Updated: Oct 14, 2020
Sedation for the painful behaviour case is a challenge we face frequently. Assessing pain in the dog with behavioural concerns can be really difficult for us and it is often safer to assume that pain is present and treat accordingly. This review covers options for sedation prior to the veterinary visit and management options at the clinic.
At home options for sedation prior to veterinary visit
Dose 1-2mg/kg PO
Test doses of benzodiazepines (BDZ) should be used to establish an effective dose prior to use for a veterinary visit. Risk of disinhibition.
Dose 5mg/kg 2hrs prior to leaving home.
Contra-indications – monoamine oxidases (MAOIs), sotalol, cisapride, pethidine, tramadol.
Regarding the following recommendations the aim in each of these cases is to ensure the dog is sedated enough to place an IV cannula. All cases should have an IV placed to give you greatest control of the situation.
Medetomidine should only be used where there is no cardiac disease.
The rationale for BDZ is retrograde amnesia and we aim to include a BDZ in each of these protocols.
Do not forget to provide multimodal analgesia to these patients – there are no contra-indications to using any of the above anxiolytics with analgesics such as opioids, NSAIDs and local anaesthetics.
Please refer to the BSAVA formulary for further information on the above drugs if required.
Remember that our pre-op assessment of these patients is often limited and you should warn the owner that this increases anaesthetic risk.
Anaesthesia with a volatile agent is preferable to repeatedly topping sedation up and the risk of the dog arousing suddenly. I have seen this happen and we must ensure safety of ourselves and our colleagues.
Sedation following at-home anxiolytics
Give BDZ or trazodone at home one hour prior to leaving the house.
On arrival at the surgery give IM injection (can all be in same syringe) at the following doses
• 0.02 mg/kg medetomidine
• 2 mg/kg ketamine
• 0.2 mg/kg butorphanol (if surgery is planned use 0.1-0.3mg/kg methadone instead of butorphanol, depending on anticipated analgesia requirement). You can use buprenorphine 0.02mg/kg but the volume is large.
Monitor these cases closely and be prepared to intubate to protect the airway if sedation is profound.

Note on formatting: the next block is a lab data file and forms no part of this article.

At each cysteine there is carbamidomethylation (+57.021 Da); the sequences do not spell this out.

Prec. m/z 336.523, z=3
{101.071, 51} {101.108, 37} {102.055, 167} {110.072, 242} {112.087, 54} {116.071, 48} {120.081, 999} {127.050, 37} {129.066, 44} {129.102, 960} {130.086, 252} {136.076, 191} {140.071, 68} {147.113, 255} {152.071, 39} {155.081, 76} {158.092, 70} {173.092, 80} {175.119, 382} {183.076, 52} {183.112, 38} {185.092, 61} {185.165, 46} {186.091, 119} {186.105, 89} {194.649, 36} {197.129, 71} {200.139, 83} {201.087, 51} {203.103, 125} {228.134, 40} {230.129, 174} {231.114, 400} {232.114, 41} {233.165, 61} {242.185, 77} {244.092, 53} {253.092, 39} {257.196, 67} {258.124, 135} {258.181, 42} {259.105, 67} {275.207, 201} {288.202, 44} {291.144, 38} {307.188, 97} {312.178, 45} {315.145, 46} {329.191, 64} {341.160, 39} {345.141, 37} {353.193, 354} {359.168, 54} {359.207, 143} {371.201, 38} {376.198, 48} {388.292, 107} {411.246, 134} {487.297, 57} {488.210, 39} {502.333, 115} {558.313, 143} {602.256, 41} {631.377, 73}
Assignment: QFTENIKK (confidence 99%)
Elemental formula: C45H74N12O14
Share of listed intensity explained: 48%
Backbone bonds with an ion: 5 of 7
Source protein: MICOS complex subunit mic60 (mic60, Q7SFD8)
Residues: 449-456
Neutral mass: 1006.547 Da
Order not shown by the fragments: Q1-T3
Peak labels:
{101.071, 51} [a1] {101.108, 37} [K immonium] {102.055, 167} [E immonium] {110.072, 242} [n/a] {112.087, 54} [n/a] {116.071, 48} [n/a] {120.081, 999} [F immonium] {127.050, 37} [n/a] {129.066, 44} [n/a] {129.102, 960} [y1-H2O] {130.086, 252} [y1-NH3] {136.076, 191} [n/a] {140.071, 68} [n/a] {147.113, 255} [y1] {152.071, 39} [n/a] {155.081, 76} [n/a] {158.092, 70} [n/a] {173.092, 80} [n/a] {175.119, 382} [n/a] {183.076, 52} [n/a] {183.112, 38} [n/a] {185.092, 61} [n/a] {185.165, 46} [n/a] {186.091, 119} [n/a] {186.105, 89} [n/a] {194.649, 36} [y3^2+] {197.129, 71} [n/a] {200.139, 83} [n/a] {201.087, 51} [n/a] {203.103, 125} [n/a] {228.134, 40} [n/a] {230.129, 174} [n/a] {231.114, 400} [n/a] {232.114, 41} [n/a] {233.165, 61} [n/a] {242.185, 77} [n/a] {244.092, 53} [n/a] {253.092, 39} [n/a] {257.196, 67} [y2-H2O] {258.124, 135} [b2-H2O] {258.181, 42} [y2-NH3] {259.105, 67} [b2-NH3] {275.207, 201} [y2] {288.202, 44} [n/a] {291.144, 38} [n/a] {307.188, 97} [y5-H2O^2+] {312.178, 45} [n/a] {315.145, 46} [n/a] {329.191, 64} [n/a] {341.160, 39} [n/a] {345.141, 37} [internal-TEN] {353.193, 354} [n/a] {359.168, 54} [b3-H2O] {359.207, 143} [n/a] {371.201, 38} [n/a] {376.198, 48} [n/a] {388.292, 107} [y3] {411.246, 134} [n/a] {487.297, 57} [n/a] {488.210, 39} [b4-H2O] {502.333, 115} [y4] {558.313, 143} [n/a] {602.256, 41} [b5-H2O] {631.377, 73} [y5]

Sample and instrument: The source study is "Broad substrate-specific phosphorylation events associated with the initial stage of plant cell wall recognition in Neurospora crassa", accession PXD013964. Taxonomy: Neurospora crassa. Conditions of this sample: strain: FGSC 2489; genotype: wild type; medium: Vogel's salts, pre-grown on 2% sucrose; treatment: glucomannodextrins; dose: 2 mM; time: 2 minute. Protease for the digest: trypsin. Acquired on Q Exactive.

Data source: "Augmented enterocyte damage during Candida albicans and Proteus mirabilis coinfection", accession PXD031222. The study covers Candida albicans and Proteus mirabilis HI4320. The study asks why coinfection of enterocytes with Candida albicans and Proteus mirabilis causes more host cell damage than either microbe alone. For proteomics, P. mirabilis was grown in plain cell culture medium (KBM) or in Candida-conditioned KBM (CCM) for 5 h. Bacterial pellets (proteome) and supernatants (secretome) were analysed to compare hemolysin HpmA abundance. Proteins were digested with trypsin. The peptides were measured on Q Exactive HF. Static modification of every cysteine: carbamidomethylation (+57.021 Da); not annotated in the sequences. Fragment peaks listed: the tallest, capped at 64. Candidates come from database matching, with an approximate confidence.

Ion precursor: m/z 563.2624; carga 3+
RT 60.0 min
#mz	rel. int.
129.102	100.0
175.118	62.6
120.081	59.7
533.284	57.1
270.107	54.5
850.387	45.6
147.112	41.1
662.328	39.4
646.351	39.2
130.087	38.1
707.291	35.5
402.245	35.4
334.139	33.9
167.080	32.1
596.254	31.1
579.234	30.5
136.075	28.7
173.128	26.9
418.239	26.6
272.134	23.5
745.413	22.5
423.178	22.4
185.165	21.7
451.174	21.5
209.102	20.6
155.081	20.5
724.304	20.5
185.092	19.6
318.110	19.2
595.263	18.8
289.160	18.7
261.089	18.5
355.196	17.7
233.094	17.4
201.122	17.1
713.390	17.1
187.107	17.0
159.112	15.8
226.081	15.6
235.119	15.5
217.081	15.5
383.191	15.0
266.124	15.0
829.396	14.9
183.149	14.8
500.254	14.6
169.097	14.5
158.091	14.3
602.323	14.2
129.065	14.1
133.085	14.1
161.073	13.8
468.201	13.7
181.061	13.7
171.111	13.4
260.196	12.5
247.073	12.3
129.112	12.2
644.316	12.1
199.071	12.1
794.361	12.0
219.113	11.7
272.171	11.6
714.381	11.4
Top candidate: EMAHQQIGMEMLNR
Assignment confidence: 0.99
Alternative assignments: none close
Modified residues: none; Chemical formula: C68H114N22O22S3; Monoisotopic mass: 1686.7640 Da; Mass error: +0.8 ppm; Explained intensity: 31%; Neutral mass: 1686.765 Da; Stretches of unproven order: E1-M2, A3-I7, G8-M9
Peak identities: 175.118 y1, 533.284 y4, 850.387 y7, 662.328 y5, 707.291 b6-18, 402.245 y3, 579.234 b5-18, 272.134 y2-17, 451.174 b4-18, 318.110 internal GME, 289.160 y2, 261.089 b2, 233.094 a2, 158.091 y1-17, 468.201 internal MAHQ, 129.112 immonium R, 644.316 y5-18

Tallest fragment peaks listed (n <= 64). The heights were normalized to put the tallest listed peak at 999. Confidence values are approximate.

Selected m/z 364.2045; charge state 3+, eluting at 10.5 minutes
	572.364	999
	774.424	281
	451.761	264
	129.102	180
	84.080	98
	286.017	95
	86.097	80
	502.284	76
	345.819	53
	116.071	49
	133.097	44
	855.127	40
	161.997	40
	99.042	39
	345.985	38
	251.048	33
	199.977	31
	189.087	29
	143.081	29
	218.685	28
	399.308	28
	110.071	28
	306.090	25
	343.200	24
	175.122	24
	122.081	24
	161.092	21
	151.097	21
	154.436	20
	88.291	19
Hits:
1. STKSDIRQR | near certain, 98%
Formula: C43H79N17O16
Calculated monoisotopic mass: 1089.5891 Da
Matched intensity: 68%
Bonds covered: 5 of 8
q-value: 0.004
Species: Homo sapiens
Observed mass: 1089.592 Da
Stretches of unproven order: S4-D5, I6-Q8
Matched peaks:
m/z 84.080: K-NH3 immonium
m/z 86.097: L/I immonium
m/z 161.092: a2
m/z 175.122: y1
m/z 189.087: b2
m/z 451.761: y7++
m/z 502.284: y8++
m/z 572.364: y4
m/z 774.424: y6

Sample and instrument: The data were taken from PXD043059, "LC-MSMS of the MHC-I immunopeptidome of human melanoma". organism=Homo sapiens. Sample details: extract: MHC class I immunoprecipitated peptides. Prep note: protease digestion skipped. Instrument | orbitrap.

If unable to give IM injection despite oral anxiolytic give oral medetomidine 0.05 mg/kg.
Once sedated give IM injection
• 2 mg/kg ketamine
• 0.2 mg/kg butorphanol (or methadone see above)
If after oral medetomidine the dog is really flat then give IM injection at half those doses;
• 1 mg/kg ketamine
• 0.1 mg/kg butorphanol
Incorporating a BDZ to sedation or GA
If a BDZ has not been given at home give the same trio injection as above. Once an IV cannula has been placed give 0.25 mg/kg midazolam IV (or IM) once the trio injection has taken effect. This will deepen the sedation.
For GA give one quarter of the calculated dose of IV agent (propofol or alfaxalone) and then give 0.25 mg/kg midazolam IV through same port and then give additional GA agent to point of ability to intubate (which may not be the full calculated dose). This is known as co-induction.
Reversal of sedation
In dogs that are heavily sedated use the same volume of atipamezole (5mg/ml) to medetomidine (1mg/ml) IM. If sedation is starting to wear off, consider using half of the atipamezole dose IM.
Wait at least 30 minutes after giving either medetomidine, ketamine or midazolam before giving atipamezole. This is due to receptor occupancy and also to allow the ketamine to wear off.
Cases where medetomidine is contraindicated
These cases should receive one of the at home options.
Sedation at the surgery – alfaxalone 3mg/kg & opioid (butorphanol or methadone SQ). Wait 40 minutes for full effect then place an IV cannula. If a BDZ has not been used at home, it can be added to this combination either to deepen sedation (IM or IV) or used as a co-induction agent. (Do not give midazolam if the sedation is very light as this will cause paradoxical excitement).
These cases are always a challenge and often require a plan A, B and C. If in doubt, call your local referral centre and speak to an anaesthetist to aid planning the case.